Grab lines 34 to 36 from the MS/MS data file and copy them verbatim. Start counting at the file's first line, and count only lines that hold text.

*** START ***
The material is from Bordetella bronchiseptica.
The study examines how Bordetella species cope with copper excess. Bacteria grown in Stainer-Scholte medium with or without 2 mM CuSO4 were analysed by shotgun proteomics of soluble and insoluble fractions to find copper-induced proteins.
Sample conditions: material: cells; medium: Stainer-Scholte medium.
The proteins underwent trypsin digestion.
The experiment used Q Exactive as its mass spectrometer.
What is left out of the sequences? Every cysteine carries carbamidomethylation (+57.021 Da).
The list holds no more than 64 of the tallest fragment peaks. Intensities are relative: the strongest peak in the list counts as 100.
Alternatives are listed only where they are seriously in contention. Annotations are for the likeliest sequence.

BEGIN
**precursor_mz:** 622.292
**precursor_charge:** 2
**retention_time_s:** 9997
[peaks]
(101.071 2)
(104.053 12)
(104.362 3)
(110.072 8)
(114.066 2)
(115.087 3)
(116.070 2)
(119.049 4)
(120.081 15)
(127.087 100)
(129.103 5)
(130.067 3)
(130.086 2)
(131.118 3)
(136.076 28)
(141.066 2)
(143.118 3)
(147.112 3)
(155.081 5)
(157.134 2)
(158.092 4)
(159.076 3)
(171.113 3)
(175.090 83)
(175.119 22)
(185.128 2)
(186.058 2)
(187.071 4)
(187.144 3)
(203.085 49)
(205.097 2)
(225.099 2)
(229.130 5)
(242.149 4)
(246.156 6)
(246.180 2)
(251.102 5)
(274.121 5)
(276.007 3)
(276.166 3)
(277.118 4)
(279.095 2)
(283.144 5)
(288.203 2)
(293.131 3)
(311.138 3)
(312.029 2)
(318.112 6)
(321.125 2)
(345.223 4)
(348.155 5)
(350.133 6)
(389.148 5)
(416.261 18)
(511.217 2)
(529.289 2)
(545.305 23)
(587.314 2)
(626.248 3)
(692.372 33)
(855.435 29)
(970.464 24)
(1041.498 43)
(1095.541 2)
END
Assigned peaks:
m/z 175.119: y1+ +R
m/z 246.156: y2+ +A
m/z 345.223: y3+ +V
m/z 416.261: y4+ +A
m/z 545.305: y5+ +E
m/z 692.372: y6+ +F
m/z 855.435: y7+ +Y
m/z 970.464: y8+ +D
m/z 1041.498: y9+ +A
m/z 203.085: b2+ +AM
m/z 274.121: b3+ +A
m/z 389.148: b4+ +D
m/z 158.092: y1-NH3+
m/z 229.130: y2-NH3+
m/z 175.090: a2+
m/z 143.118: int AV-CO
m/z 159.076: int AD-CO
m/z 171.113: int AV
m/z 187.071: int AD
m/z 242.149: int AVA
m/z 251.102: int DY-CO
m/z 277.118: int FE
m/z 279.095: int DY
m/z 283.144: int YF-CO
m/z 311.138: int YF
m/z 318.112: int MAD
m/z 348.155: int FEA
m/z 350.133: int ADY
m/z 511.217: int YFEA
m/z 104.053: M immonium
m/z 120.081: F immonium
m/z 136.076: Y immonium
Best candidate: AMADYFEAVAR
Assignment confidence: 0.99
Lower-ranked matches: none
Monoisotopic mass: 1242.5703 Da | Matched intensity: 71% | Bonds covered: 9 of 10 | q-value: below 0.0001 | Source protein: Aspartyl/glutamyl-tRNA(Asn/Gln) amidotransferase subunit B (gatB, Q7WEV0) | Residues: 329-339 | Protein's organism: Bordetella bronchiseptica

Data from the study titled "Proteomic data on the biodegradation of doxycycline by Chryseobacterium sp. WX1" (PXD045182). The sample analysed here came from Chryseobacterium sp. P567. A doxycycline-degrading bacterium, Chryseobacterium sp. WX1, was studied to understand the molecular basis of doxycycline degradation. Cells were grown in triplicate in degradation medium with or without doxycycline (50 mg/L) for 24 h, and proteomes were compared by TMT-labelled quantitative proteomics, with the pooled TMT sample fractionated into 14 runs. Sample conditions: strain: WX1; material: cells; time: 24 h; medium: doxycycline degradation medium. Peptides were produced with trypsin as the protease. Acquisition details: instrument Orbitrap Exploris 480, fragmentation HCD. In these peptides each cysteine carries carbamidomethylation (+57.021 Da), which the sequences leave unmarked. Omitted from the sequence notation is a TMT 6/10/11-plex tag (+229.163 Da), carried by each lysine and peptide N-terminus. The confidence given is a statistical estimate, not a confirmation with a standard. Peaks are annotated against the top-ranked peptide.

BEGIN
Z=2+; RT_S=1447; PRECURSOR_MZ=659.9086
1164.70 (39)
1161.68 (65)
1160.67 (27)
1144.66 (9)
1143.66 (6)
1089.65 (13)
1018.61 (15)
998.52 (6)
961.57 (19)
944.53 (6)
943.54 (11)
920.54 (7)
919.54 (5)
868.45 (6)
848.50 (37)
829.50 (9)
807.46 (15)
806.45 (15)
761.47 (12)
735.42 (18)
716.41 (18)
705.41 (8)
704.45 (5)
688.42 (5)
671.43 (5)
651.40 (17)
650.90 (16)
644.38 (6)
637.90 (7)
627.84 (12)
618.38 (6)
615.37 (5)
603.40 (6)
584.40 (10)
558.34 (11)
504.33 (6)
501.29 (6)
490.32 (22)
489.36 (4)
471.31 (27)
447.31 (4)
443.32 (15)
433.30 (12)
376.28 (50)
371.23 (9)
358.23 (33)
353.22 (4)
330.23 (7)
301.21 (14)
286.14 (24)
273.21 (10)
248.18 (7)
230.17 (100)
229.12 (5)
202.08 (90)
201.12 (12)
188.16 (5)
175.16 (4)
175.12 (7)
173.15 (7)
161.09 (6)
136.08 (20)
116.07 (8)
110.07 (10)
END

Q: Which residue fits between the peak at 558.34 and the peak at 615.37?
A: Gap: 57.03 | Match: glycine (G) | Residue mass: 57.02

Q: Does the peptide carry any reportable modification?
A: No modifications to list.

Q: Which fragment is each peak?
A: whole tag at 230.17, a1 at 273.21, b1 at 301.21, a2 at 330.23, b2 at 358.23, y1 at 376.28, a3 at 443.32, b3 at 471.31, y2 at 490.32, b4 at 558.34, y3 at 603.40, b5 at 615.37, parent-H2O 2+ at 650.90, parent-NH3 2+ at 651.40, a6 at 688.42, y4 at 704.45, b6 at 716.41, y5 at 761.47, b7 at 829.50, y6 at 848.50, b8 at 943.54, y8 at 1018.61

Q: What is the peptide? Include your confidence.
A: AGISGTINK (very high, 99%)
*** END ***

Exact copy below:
(158.092 4)
(159.076 3)
(171.113 3)